TVAR is the average percentage of task vehicles that reasonably can be expected to be available to accomplish the mission. It accommodates all the factors that can prevent a truck from transporting cargo, such as maintenance deadline or lack of a driver. The TVAR is never interpreted as a performance standard or goal. It is related to, but not the same as, operational readiness and operational availability. If the TVAR for a specific type of truck unit is 80 percent, on some days more than 80 percent of the trucks will be available to carry cargo; on other days, less than 80 percent will be available. But, over a period of time, 80 percent will be the average TVAR for that type of unit.
Using the terms defined above, the daily capability of a truck company can be expressed algebraically as:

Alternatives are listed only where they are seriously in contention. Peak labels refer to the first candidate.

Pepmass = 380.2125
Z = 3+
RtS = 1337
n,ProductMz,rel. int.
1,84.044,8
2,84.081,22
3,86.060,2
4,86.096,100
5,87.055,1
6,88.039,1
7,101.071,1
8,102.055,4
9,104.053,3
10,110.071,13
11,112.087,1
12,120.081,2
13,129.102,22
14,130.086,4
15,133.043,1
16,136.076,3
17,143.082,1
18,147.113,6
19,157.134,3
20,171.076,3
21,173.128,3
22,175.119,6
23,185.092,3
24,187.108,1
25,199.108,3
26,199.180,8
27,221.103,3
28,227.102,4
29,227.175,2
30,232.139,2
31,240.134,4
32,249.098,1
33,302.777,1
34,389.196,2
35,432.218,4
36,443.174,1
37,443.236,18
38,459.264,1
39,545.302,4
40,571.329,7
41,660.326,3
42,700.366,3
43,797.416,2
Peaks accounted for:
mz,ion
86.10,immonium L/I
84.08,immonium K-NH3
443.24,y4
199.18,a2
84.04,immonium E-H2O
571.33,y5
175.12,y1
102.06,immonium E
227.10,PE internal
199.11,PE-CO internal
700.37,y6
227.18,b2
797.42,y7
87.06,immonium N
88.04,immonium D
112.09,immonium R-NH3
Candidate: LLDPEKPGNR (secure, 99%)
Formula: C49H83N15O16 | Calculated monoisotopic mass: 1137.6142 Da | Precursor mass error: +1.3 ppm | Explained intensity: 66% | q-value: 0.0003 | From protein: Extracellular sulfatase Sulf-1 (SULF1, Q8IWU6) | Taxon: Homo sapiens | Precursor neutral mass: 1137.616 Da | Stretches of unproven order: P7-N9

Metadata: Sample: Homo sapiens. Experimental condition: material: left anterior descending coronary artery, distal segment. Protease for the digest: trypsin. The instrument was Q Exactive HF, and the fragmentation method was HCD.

Capability = Trucks TVAR (Load Truck) (Trips Truck Day)
This is the basic algorithm for computing a truck unit's capability. It determines the capability statement in part I of all truck unit tables of organization and equipment (TOE's). The algorithm highlights the TVAR's significance; however, it is one of only four critical factors that determine the capability of truck units.
Evolution of the TVAR
The TVAR concept has an interesting history dating back to the first military use of motorized vehicles by the Allied Expeditionary Forces in World War I. One of the earliest quantitative references to the TVAR is in a World War II manual. It states that planners should "assume that 70 percent of the fleet vehicles can be considered operating vehicles." This manual also attributes vehicle nonavailability solely to maintenance-related issues.